Communication from the main ID-Archive server to the proxy server(s) is encrypted, efficient and tolerant of high latency.
ID-Archive is not the only product on the market for periodically randomizing administrator credentials, as other products are available, either as software or as appliances. However, M-Tech is confident that ID-Archive is the most advanced and cost effective solution available for managing administrator passwords.
ID-Archive is designed to manage passwords on hundreds of thousands of devices. A reasonable use case that is expected to work is to randomize 100,000 passwords, on 100,000 devices, daily.
In contrast, competing products appear to be designed to manage passwords across several hundred devices with a monthly password change interval.
Since administrator credentials are changed regularly, it is important to safeguard uninterrupted access to them. This includes several important failure scenarios:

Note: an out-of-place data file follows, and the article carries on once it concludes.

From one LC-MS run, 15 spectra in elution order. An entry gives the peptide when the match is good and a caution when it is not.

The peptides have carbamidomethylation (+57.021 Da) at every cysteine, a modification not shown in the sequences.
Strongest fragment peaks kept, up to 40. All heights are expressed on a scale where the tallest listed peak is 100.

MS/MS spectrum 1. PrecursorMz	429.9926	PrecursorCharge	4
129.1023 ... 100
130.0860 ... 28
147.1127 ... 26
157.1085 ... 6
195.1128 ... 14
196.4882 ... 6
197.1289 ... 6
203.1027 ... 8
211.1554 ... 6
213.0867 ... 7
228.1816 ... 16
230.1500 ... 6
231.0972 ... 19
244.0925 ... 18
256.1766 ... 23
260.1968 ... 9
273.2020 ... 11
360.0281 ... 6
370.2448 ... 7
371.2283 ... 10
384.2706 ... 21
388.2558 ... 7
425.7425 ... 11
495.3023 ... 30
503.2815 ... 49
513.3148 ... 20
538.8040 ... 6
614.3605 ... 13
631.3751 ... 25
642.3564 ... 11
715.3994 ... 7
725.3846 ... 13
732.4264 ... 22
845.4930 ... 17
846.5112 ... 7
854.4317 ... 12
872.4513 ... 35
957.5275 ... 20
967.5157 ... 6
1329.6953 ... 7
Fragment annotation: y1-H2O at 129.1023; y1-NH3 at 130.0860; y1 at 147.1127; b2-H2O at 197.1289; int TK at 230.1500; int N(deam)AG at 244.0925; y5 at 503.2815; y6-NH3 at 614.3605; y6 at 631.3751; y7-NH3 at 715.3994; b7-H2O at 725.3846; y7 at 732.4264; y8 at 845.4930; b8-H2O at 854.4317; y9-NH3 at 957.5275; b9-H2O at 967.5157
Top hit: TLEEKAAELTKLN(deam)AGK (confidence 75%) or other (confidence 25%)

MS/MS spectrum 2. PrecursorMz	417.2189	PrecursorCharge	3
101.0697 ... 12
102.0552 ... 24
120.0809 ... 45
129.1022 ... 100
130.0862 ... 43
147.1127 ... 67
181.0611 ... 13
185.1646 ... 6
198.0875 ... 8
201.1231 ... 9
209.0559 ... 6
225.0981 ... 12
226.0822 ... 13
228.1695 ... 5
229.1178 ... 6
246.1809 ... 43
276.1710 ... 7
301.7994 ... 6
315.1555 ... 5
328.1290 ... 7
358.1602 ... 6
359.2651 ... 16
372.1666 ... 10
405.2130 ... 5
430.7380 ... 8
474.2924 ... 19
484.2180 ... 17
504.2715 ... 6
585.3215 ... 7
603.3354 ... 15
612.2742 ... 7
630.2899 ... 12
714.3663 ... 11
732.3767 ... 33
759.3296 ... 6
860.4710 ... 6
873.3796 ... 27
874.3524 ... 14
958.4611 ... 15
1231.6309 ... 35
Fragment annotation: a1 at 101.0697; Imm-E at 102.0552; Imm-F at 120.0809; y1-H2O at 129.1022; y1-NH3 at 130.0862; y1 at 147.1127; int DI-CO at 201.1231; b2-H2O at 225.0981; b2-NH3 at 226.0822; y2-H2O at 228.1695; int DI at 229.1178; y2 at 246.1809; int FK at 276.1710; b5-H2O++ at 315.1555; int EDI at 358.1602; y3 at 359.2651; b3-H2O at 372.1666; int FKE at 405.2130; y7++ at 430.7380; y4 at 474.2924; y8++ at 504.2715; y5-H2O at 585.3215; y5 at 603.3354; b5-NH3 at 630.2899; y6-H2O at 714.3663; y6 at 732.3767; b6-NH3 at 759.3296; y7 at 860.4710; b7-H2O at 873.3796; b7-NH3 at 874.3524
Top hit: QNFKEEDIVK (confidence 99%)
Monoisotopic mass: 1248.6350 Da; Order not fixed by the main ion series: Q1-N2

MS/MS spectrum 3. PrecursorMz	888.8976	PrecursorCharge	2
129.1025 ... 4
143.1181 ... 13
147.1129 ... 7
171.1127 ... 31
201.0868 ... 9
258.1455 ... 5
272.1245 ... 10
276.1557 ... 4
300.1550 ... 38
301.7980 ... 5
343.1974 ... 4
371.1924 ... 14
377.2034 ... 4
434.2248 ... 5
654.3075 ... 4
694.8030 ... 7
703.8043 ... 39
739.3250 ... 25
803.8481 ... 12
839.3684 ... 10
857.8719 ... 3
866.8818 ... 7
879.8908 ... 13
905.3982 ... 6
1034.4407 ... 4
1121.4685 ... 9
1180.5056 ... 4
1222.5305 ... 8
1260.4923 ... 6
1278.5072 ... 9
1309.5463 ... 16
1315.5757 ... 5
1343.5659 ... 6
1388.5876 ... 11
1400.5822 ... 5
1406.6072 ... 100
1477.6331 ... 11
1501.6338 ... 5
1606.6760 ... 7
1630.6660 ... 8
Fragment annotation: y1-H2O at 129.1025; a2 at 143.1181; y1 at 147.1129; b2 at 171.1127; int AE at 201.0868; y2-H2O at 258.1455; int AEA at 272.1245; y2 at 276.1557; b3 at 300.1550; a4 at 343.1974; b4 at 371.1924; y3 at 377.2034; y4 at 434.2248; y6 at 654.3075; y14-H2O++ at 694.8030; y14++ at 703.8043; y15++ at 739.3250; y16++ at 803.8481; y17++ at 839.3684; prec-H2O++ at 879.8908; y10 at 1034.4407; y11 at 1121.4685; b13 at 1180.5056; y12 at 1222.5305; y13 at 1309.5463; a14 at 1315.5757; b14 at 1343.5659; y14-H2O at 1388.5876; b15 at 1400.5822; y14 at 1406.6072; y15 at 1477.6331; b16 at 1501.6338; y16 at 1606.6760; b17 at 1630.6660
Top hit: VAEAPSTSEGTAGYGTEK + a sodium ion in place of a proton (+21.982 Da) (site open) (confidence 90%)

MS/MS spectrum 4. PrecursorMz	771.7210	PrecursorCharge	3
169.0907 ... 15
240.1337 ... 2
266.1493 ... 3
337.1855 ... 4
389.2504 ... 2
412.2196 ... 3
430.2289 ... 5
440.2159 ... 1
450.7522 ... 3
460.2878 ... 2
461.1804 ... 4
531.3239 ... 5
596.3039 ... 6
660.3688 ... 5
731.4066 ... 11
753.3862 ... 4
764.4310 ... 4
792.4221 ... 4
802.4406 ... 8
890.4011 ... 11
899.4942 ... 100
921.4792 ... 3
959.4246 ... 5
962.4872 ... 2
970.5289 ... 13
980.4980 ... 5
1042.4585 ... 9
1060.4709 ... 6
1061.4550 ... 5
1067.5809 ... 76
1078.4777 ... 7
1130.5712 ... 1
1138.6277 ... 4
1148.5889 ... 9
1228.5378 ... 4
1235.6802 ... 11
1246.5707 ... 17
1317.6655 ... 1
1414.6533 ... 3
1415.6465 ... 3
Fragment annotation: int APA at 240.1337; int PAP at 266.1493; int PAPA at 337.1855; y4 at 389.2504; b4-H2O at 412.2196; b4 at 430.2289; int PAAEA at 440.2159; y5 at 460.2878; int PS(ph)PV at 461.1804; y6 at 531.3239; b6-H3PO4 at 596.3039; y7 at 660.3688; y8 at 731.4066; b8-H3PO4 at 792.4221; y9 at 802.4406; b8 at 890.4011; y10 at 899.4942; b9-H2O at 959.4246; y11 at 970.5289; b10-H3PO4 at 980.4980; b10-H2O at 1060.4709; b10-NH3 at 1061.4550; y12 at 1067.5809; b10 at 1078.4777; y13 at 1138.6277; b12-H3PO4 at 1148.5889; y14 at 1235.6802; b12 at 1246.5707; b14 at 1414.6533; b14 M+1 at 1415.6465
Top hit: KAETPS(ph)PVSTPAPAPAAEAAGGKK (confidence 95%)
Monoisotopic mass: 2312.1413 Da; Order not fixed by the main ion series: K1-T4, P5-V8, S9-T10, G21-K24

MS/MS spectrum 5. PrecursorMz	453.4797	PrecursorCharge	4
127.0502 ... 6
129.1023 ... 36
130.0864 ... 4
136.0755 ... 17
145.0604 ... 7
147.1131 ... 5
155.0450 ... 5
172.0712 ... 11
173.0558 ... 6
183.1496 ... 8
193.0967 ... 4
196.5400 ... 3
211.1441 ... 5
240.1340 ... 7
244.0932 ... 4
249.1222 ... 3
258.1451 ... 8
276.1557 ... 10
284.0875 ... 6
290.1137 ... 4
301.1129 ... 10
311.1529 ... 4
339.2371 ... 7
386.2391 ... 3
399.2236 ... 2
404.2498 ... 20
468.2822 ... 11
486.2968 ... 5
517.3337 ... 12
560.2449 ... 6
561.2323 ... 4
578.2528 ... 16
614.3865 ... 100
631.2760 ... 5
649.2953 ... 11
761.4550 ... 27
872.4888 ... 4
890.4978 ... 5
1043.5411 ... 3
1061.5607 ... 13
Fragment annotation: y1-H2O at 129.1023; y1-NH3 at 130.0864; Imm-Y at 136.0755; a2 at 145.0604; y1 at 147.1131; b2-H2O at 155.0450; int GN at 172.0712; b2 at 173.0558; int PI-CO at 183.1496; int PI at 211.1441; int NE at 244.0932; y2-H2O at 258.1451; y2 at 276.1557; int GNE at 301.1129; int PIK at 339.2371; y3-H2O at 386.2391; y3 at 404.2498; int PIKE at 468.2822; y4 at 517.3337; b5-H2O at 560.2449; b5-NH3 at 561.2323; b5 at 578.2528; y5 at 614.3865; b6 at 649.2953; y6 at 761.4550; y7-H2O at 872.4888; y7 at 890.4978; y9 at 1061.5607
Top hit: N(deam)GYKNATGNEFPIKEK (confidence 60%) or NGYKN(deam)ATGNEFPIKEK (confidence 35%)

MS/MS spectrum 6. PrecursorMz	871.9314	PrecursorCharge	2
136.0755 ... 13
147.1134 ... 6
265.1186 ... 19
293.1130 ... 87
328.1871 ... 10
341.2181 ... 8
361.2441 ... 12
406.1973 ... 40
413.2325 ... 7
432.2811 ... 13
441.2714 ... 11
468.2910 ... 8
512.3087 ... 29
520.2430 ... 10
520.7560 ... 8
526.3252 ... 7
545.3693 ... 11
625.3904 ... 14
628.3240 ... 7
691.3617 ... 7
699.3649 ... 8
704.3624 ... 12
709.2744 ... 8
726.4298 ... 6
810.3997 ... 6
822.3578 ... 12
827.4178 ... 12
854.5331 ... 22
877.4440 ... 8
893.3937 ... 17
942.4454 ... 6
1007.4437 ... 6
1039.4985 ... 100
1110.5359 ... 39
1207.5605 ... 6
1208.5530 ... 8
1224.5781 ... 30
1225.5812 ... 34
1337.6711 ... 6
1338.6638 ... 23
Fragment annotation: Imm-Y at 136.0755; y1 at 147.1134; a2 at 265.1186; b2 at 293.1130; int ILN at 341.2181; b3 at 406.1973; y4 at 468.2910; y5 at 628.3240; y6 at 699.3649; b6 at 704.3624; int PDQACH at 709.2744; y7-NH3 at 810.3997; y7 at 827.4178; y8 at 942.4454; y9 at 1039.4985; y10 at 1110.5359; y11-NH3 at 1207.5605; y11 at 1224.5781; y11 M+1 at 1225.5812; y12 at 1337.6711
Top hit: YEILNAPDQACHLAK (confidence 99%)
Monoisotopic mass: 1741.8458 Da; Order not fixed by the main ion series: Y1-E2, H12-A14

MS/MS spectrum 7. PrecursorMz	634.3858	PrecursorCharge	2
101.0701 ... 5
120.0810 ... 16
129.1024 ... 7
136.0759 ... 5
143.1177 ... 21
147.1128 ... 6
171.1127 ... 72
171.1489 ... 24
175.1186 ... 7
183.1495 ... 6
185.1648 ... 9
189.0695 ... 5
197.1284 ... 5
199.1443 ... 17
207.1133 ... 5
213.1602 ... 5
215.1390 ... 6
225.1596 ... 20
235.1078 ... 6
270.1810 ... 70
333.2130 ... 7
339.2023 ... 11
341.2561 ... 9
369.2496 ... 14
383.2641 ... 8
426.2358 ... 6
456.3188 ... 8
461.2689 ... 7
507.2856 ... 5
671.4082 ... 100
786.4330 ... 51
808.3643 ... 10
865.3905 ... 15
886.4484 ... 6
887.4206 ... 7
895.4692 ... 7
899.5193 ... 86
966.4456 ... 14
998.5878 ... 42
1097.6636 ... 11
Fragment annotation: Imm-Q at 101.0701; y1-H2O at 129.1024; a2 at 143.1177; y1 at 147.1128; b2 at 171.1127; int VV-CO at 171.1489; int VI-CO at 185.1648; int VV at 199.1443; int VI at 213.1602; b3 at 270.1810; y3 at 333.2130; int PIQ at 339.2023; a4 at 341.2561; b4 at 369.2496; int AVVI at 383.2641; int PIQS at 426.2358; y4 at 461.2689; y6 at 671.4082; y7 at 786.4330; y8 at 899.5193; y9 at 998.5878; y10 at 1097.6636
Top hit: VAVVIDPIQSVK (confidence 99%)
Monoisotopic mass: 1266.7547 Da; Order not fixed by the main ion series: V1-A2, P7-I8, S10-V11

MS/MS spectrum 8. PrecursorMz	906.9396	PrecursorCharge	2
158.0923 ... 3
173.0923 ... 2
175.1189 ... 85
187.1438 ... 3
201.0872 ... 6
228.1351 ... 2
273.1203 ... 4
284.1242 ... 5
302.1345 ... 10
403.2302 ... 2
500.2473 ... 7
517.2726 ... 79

1. Hardware failure on a single server (e.g., disk crash)
2. Network outage to a single server
3. Facility disaster (e.g., fire, flood)
Using built-in data replication, ID-Archive supports the obvious approach to providing fault tolerance which is to replicate password storage across multiple servers. The built-in replication is bandwidth-efficient and intended to support replication across sites – i.e., with different ID-Archive servers located at different data centers.
Competing products fall into several categories, none of which is as attractive in terms of cost and capability:
1. No replication at all. All passwords are stored in a single server, which creates an unacceptable
2. Replication is a problem deferred to a database product. Customers are required to separately ac- quire and deploy an advanced RDBMS server product from Microsoft or Oracle. They must license special, replicated versions of the database, provide additional hardware, install and configure replication across sites and assign a database administrator to manage this infrastructure indefinitely.
This creates a significant cost. Also, off-the-shelf RDBMS products are not designed to efficiently replicate data across low-bandwidth, high-latency WAN connection
3. Replication is provided in the password storage product, but is not bandwidth-efficient, so requires that the servers be located together